HIV/AIDS is a unique type of threat: it is transmitted sexually, potentially fatal, and therefore has wide-reaching consequences for men and women’s sexual lives. Whereas several studies have found that individuals work to “reaffirm” or recuperate long-standing norms governing gender and sexuality when those norms are threatened, we find that HIV/AIDS – which threatens not just individual lives, but also relationships, families and communities – provokes reconsideration of gendered sexualities at the community level. We define reconsideration as the processes through which men and women debate, challenge, make sense of, and attempt to come to terms with the social norms circumscribing gendered sexual practices. Our focus on reconsideration shows the multiple voices and commentaries on HIV/AIDS that are circulating in the community, and that ideas about masculinity and femininity are complex, contradictory, and evolving in everyday conversation and interaction.
Our data are ethnographic and collected by men and women from the community. Over several months in 2012, a local team of “insider ethnographers” wrote field notes capturing conversations about HIV/AIDS that they encountered in public settings, such as large community events like village meetings, and other venues where interaction is commonplace, such as at bus depots and at church. These data are ideal for understanding local ideas about threats like HIV/AIDS because they are captured in real time and show the multiple perspectives that come to bear on the social experience of living amid an HIV/AIDS epidemic.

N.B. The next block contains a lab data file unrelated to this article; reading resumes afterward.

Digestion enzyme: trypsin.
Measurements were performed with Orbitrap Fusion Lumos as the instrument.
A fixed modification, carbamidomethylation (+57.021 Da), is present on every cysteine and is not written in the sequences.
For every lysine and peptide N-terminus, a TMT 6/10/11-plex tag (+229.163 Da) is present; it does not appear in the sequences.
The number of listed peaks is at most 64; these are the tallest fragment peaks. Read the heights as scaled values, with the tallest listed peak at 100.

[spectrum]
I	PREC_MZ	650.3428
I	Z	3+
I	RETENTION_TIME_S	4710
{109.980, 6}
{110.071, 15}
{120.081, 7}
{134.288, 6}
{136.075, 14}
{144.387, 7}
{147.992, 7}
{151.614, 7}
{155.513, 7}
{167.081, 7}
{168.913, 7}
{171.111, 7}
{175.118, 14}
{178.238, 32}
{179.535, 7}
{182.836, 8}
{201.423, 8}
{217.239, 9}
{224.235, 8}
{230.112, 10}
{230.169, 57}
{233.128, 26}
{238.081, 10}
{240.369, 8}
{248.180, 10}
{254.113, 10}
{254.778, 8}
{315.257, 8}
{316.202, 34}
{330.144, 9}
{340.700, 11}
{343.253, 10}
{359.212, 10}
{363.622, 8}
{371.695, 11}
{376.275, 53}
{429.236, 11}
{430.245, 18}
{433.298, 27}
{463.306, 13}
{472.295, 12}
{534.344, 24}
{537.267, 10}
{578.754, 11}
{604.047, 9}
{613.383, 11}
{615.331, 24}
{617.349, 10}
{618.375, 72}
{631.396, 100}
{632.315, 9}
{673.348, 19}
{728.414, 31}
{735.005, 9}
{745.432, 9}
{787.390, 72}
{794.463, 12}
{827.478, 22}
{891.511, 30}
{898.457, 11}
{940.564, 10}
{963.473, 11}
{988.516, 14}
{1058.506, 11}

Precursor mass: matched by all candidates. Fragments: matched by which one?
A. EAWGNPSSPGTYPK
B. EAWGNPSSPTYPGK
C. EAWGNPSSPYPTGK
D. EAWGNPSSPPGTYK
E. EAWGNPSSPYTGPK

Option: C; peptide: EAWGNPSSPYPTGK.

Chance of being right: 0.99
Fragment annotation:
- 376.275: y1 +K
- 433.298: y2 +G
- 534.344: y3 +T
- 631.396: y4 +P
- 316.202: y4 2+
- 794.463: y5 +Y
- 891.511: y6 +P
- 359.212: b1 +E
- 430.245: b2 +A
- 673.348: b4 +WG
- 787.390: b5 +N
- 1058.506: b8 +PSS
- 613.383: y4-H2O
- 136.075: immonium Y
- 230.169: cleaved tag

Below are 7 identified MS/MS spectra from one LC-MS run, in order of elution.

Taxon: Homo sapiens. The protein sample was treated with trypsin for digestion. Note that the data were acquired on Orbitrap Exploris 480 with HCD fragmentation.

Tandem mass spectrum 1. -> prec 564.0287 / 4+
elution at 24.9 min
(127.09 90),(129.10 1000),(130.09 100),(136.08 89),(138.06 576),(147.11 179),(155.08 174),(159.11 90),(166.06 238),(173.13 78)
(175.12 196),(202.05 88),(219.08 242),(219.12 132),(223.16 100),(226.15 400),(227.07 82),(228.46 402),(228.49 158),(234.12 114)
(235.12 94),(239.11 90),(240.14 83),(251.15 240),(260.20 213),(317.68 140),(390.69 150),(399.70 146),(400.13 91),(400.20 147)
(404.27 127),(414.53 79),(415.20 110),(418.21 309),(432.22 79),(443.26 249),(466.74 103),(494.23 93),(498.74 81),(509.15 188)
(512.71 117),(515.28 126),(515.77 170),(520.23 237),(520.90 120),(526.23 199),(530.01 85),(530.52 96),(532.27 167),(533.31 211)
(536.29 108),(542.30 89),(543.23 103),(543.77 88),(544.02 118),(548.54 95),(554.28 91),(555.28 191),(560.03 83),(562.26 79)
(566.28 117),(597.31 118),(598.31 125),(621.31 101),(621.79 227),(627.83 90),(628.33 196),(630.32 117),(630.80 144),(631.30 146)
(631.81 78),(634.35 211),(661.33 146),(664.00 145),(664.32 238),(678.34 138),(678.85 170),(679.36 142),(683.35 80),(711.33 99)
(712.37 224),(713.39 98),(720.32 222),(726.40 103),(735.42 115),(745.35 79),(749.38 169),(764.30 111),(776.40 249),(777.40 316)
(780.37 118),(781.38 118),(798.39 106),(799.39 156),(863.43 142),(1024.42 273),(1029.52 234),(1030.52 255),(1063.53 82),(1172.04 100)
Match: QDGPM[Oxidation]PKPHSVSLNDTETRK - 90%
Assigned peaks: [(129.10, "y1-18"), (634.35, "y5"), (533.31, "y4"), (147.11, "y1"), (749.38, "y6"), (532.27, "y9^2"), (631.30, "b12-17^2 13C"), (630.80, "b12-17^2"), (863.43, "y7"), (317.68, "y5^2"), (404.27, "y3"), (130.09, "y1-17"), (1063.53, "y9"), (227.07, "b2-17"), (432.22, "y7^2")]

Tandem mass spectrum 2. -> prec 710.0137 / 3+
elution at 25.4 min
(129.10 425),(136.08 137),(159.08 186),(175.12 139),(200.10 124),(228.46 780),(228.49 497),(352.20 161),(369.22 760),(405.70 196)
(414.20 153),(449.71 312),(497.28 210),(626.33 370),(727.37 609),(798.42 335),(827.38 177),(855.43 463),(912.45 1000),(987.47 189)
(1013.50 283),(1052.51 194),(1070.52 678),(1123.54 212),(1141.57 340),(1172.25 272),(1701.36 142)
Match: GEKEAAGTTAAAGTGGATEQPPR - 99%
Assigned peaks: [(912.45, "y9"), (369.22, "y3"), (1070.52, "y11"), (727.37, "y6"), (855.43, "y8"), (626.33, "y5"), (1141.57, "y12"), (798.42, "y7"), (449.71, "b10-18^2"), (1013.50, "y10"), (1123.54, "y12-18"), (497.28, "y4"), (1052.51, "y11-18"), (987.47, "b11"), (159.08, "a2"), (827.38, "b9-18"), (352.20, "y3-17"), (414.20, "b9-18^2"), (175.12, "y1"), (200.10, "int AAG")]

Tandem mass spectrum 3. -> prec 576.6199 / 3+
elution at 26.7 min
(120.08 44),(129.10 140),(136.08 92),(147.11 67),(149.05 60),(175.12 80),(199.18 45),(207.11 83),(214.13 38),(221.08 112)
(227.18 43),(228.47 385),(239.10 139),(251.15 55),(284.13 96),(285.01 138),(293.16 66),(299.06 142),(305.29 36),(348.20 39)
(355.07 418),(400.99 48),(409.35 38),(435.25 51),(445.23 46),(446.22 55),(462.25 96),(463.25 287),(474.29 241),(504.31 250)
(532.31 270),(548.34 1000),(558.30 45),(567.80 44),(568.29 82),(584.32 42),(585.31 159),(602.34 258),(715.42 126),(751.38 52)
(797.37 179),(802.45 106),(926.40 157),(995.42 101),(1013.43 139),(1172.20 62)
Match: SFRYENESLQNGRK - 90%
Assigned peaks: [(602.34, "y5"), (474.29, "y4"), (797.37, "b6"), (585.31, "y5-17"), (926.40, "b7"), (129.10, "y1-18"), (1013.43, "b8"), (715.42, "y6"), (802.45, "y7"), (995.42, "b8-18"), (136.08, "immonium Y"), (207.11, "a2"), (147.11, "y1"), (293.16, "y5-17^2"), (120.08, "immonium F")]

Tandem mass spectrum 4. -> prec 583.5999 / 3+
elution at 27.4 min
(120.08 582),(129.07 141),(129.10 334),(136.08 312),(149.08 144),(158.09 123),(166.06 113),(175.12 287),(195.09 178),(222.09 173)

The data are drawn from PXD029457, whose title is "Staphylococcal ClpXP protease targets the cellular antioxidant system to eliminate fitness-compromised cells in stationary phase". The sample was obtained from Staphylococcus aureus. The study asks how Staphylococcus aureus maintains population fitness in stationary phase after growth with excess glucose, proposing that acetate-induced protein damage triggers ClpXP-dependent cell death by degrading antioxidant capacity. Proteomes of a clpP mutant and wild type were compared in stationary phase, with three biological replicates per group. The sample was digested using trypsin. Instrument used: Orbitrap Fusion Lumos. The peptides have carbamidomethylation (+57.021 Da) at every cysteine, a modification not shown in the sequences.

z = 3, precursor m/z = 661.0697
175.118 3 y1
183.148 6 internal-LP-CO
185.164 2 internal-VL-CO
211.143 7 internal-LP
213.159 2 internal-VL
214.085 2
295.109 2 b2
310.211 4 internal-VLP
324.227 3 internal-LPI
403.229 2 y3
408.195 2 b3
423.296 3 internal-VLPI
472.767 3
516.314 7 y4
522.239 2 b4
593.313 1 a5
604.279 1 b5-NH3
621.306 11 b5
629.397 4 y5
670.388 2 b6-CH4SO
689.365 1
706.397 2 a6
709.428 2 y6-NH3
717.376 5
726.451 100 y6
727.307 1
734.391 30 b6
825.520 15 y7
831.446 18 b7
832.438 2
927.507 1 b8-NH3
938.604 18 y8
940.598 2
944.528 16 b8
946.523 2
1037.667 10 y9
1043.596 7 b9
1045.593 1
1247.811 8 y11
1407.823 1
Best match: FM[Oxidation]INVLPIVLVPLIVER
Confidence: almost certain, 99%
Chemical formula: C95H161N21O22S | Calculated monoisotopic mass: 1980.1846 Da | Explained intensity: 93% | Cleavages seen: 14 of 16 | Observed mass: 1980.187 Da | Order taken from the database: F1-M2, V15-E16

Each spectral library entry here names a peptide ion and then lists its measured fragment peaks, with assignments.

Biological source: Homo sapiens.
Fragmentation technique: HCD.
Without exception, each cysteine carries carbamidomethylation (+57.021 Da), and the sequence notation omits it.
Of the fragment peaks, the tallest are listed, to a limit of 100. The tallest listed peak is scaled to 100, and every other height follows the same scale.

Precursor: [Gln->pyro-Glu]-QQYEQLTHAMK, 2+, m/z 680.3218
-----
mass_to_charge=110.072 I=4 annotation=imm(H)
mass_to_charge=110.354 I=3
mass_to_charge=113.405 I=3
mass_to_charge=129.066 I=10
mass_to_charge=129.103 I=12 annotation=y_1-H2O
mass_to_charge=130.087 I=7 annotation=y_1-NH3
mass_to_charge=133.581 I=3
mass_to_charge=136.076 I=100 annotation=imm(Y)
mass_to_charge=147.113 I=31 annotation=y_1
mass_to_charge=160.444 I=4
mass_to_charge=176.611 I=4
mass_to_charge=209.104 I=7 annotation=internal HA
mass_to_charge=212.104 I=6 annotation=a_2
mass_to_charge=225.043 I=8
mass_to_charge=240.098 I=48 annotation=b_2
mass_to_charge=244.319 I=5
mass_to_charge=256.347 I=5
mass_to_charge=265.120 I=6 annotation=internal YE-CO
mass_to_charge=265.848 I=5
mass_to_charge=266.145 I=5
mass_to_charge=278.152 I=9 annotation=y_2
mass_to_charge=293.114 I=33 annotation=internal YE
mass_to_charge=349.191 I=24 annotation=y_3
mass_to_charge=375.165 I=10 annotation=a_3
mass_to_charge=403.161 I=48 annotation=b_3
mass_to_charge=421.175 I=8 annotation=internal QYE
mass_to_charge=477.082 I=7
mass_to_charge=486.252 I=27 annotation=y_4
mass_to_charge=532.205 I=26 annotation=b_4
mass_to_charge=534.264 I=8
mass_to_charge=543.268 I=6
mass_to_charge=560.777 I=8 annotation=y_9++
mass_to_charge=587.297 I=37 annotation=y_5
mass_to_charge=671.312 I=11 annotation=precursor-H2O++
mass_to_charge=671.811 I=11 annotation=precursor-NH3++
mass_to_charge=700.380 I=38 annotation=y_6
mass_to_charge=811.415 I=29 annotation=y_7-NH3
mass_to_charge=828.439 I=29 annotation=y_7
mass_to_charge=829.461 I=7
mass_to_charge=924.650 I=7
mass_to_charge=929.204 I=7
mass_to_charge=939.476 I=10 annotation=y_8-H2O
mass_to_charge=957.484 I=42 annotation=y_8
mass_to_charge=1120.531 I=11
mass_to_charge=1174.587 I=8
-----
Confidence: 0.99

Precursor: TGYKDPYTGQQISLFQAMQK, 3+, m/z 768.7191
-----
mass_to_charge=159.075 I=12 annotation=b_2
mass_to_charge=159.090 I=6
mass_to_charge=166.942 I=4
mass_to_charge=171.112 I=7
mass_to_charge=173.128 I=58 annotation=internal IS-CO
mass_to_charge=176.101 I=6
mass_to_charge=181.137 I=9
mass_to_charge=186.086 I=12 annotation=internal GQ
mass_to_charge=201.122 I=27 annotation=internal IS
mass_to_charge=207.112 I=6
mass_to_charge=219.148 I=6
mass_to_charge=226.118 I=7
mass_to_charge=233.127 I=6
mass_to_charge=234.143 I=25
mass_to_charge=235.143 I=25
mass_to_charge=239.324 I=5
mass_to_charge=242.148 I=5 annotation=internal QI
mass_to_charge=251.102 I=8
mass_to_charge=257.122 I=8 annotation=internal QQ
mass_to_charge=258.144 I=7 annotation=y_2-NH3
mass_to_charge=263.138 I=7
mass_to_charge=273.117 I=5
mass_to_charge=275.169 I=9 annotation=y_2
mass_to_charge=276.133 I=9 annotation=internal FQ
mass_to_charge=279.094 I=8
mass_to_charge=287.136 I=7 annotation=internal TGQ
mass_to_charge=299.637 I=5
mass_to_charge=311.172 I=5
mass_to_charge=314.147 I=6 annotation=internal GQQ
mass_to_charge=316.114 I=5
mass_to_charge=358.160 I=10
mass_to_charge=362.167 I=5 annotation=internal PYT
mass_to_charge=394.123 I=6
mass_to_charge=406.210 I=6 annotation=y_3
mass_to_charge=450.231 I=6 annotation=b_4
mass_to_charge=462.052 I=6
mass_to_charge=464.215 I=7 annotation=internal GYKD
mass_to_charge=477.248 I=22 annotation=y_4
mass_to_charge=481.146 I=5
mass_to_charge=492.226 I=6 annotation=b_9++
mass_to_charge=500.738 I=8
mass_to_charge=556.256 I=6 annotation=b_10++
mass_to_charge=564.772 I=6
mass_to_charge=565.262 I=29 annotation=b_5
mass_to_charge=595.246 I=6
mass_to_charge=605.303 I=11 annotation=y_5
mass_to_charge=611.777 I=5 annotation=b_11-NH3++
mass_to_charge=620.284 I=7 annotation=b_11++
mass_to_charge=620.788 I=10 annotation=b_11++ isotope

Recently, New York Times science journalist Gina Kolata wrote two stories about stigma related to fatness, often called weight stigma. These articles address that way fat people, and fat women in particular, are treated poorly by society because of body size. In her September 25th article, Kolata considers weight stigma specific to medical settings and the emotional and physical consequences of this stigma for fat patients. However, it’s important to note that she doesn’t describe cases of medical neglect or mistreatment as a weight stigma. However, less than a week later on October 1st, she devotes and entire pieces to the “shame” of weight stigma and its negative outcomes for individuals who experience it. Here, she focuses heavily on the work of the Rudd Center, which works extensively on weight stigma and its impacts.